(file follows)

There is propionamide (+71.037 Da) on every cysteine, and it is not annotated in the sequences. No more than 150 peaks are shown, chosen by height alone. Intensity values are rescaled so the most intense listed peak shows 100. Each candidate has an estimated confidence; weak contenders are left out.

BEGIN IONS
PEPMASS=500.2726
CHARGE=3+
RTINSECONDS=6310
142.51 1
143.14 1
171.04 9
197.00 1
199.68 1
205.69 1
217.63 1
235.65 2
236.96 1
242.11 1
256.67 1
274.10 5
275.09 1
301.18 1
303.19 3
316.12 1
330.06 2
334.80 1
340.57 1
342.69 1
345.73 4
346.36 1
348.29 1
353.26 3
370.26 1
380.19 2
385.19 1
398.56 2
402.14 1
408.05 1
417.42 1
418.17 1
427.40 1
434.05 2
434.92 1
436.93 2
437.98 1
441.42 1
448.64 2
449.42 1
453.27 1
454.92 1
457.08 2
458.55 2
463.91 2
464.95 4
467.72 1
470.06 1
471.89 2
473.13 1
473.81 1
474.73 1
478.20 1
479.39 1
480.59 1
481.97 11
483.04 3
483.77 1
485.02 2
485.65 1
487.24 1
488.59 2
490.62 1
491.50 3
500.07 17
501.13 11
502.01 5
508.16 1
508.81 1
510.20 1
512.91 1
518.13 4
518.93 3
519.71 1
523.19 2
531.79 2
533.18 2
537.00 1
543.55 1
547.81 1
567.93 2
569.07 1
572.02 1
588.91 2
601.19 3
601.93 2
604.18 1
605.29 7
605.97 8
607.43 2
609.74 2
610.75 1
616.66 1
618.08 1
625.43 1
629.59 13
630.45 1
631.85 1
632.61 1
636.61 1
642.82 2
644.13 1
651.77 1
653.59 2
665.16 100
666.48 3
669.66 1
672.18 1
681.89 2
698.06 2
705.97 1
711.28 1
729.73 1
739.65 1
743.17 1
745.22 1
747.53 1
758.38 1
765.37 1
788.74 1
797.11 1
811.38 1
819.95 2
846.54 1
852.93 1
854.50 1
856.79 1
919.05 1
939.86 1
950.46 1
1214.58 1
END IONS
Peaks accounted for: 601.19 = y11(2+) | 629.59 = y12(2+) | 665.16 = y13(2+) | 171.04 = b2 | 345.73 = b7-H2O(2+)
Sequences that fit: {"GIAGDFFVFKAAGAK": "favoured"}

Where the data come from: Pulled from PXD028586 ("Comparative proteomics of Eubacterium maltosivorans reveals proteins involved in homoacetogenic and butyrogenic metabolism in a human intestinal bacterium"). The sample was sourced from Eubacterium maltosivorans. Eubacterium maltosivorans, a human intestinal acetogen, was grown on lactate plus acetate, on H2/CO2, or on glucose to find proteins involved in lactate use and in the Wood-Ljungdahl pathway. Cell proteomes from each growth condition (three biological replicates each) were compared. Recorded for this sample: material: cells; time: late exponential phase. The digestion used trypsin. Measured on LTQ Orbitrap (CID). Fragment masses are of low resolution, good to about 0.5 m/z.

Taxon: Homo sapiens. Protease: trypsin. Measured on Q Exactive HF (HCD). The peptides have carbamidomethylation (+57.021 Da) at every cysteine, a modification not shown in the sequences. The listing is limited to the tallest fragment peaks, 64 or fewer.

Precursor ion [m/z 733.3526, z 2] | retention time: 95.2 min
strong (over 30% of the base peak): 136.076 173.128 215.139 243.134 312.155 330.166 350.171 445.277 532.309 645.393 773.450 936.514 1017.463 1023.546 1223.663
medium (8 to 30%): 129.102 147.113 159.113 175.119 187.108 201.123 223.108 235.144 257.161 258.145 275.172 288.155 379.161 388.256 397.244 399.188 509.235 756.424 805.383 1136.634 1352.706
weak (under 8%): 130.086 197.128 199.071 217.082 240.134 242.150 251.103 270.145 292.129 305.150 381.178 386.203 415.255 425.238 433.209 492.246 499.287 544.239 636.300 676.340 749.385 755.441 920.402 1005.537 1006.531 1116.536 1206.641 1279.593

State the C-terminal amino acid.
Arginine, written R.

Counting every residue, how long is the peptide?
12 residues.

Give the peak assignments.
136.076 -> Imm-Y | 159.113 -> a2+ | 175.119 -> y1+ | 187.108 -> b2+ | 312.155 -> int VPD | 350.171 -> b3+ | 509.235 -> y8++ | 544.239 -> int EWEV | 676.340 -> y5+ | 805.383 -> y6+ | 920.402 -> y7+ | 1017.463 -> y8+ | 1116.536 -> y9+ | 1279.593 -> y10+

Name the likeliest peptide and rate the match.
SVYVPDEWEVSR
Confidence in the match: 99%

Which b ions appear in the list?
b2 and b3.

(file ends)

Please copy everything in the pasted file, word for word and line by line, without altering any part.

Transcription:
There is propionamide (+71.037 Da) on every cysteine, and it is not annotated in the sequences. No more than 150 peaks are shown, chosen by height alone. Intensity values are rescaled so the most intense listed peak shows 100. Each candidate has an estimated confidence; weak contenders are left out.

BEGIN IONS
PEPMASS=500.2726
CHARGE=3+
RTINSECONDS=6310
142.51 1
143.14 1
171.04 9
197.00 1
199.68 1
205.69 1
217.63 1
235.65 2
236.96 1
242.11 1
256.67 1
274.10 5
275.09 1
301.18 1
303.19 3
316.12 1
330.06 2
334.80 1
340.57 1
342.69 1
345.73 4
346.36 1
348.29 1
353.26 3
370.26 1
380.19 2
385.19 1
398.56 2
402.14 1
408.05 1
417.42 1
418.17 1
427.40 1
434.05 2
434.92 1
436.93 2
437.98 1
441.42 1
448.64 2
449.42 1
453.27 1
454.92 1
457.08 2
458.55 2
463.91 2
464.95 4
467.72 1
470.06 1
471.89 2
473.13 1
473.81 1
474.73 1
478.20 1
479.39 1
480.59 1
481.97 11
483.04 3
483.77 1
485.02 2
485.65 1
487.24 1
488.59 2
490.62 1
491.50 3
500.07 17
501.13 11
502.01 5
508.16 1
508.81 1
510.20 1
512.91 1
518.13 4
518.93 3
519.71 1
523.19 2
531.79 2
533.18 2
537.00 1
543.55 1
547.81 1
567.93 2
569.07 1
572.02 1
588.91 2
601.19 3
601.93 2
604.18 1
605.29 7
605.97 8
607.43 2
609.74 2
610.75 1
616.66 1
618.08 1
625.43 1
629.59 13
630.45 1
631.85 1
632.61 1
636.61 1
642.82 2
644.13 1
651.77 1
653.59 2
665.16 100
666.48 3
669.66 1
672.18 1
681.89 2
698.06 2
705.97 1
711.28 1
729.73 1
739.65 1
743.17 1
745.22 1
747.53 1
758.38 1
765.37 1
788.74 1
797.11 1
811.38 1
819.95 2
846.54 1
852.93 1
854.50 1
856.79 1
919.05 1
939.86 1
950.46 1
1214.58 1
END IONS
Peaks accounted for: 601.19 = y11(2+) | 629.59 = y12(2+) | 665.16 = y13(2+) | 171.04 = b2 | 345.73 = b7-H2O(2+)
Sequences that fit: {"GIAGDFFVFKAAGAK": "favoured"}

Where the data come from: Pulled from PXD028586 ("Comparative proteomics of Eubacterium maltosivorans reveals proteins involved in homoacetogenic and butyrogenic metabolism in a human intestinal bacterium"). The sample was sourced from Eubacterium maltosivorans. Eubacterium maltosivorans, a human intestinal acetogen, was grown on lactate plus acetate, on H2/CO2, or on glucose to find proteins involved in lactate use and in the Wood-Ljungdahl pathway. Cell proteomes from each growth condition (three biological replicates each) were compared. Recorded for this sample: material: cells; time: late exponential phase. The digestion used trypsin. Measured on LTQ Orbitrap (CID). Fragment masses are of low resolution, good to about 0.5 m/z.

Taxon: Homo sapiens. Protease: trypsin. Measured on Q Exactive HF (HCD). The peptides have carbamidomethylation (+57.021 Da) at every cysteine, a modification not shown in the sequences. The listing is limited to the tallest fragment peaks, 64 or fewer.

Precursor ion [m/z 733.3526, z 2] | retention time: 95.2 min
strong (over 30% of the base peak): 136.076 173.128 215.139 243.134 312.155 330.166 350.171 445.277 532.309 645.393 773.450 936.514 1017.463 1023.546 1223.663
medium (8 to 30%): 129.102 147.113 159.113 175.119 187.108 201.123 223.108 235.144 257.161 258.145 275.172 288.155 379.161 388.256 397.244 399.188 509.235 756.424 805.383 1136.634 1352.706
weak (under 8%): 130.086 197.128 199.071 217.082 240.134 242.150 251.103 270.145 292.129 305.150 381.178 386.203 415.255 425.238 433.209 492.246 499.287 544.239 636.300 676.340 749.385 755.441 920.402 1005.537 1006.531 1116.536 1206.641 1279.593

State the C-terminal amino acid.
Arginine, written R.

Counting every residue, how long is the peptide?
12 residues.

Give the peak assignments.
136.076 -> Imm-Y | 159.113 -> a2+ | 175.119 -> y1+ | 187.108 -> b2+ | 312.155 -> int VPD | 350.171 -> b3+ | 509.235 -> y8++ | 544.239 -> int EWEV | 676.340 -> y5+ | 805.383 -> y6+ | 920.402 -> y7+ | 1017.463 -> y8+ | 1116.536 -> y9+ | 1279.593 -> y10+

Name the likeliest peptide and rate the match.
SVYVPDEWEVSR
Confidence in the match: 99%

Which b ions appear in the list?
b2 and b3.